The characteristic barking cough is more common in kids, but it can happen at any age.

By Tolu Ajiboye
November 22, 2018

Croup is a condition that affects your upper respiratory airways–the windpipe, bronchial tubes, and vocal cords. With croup (technically called laryngotracheobronchitis), the airways swell and narrow, making it uncomfortable–and sometimes difficult–to breathe and producing a characteristic bark-like cough.

“Croup is commonly considered an acute upper respiratory disease of childhood,” explains Jonathan Tolentino, MD, clinical associate professor of pediatrics and internal medicine at Stony Brook University. “In adults, croup is very rare, with only a handful of cases reported in the literature.” In fact, as of 2017, there were only 15 reported cases of adult croup.

The major reason why it’s so uncommon in adults is that as you get older, your airways become larger and stronger, making it harder for this type of inflammation to cause a noticeable enough obstruction of your breathing.

Here’s what to know about croup–in children and adults.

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Causes of croup

Croup is usually caused by a virus. While there are many different kinds of viruses that can cause croup, the most common are parainfluenza viruses. There are four strains of these viruses, but the one mostly responsible for croup is parainfluenza virus 1.

Croup can be caused by other viruses, including the influenza virus, respiratory syncytial virus (RSV), the measles virus, or viruses that cause colds. Less common causes of croup include acid reflux, breathing in a foreign object or irritant, allergic reactions, and bacteria.

Viral croup is a highly contagious condition, passed around through coughing and sneezing. Just like other upper respiratory conditions, it’s more common during the winter months–possibly because people stay indoors and find themselves in close quarters with others more than when it’s warmer out.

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Croup symptoms

So how do you know you have croup and not some other upper respiratory condition? Here are some of its symptoms:

  • Barking cough, like the bark of a seal
  • Fever
  • Stridor, a grating, high-pitched sound while breathing caused by obstruction in the upper airways
  • Shortness of breath
  • Hoarse voice
  • Fatigue
  • Common cold symptoms like sore throat and runny nose
  • A bluish tinge to the lips and around the mouth (if a person is not getting enough oxygen)

Adults may experience any of these symptoms, but they’re more common in people whose immune systems are already working overtime. “In adults, these symptoms are more likely to be seen in combination with the presence of some impairment in immune function, such as having severe liver injury or being on immunosuppressants,” Dr. Tolentino says.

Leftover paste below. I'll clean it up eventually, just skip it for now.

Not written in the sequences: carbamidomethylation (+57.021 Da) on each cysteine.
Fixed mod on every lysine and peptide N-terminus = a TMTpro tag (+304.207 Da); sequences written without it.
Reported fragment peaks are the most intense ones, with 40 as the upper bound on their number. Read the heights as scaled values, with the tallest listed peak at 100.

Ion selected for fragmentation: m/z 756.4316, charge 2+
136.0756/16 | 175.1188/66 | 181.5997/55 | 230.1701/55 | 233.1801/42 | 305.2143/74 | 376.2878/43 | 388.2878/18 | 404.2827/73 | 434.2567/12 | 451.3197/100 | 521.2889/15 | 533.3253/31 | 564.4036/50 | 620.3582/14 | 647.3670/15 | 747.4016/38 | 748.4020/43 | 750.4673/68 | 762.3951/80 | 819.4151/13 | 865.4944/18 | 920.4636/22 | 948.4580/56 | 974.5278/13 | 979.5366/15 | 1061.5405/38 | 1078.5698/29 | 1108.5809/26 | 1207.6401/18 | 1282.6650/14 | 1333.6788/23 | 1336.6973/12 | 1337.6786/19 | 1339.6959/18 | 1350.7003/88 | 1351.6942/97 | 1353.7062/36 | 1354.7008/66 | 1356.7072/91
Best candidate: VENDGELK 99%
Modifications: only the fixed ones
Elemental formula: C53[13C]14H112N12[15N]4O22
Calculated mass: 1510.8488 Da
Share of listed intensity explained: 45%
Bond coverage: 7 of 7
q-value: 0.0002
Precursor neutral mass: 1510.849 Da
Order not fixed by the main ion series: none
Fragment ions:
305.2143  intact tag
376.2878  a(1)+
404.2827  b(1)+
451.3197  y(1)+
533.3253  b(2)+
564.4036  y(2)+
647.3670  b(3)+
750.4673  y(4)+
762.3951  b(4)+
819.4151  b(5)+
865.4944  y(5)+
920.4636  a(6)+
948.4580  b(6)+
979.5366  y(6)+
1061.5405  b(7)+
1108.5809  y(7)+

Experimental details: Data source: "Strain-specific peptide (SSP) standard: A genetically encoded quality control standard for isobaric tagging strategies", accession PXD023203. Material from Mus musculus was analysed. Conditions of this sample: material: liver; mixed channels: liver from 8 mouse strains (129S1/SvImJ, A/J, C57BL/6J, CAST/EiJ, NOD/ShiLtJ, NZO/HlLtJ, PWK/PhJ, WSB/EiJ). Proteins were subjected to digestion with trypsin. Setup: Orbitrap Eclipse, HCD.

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When to talk to your doctor

When adults get croup, it’s generally more severe than it is in children. If you suspect that you have croup, you should see your physician immediately.

“Croup rarely develops in the more mature respiratory tract, and when it does occur in adults, it usually results in a more distressed respiratory state, often requiring a stay in the hospital or in the intensive care unit,” Dr. Tolentino explains. “Often patients will be treated with inhaled medications and steroid treatments.”

Croup is usually short-lived in children, lasting three to four days–but that's not the case in adults. “Adult croup patients have been reported to need up to 10 days of treatment in the hospital, and, because of the severity, recovery may take even longer,” Dr. Tolentino explains.

RELATED: Why Do Some People Die From Pneumonia?

How to prevent croup

There’s really no guaranteed way to avoid getting croup. However, there are some things you can do to seriously lower your chances.

“The most important and effective ways to prevent croup would be to embrace good hand-washing habits, receive the annual flu vaccine, and, if your doctor recommends it, take the pneumococcal vaccine,” Dr. Tolentino says.

Good hand-washing habits should be maintained all year, of course, but they’re especially important during the winter when viruses tend to spread more. Wash your hands after you sneeze, cough, or use the bathroom, as well as before and after you eat or prepare food. If you don’t have soap and water available, alcohol-based hand sanitizers can work in a pinch.

Remember to sneeze and cough into your elbow or a tissue to help keep germs at bay, and avoid people who are sick when you can, especially if they’re sick with croup or other upper respiratory conditions. Help kids avoid croup by washing your hands often when you’re caring for them and making sure to keep their toys clean.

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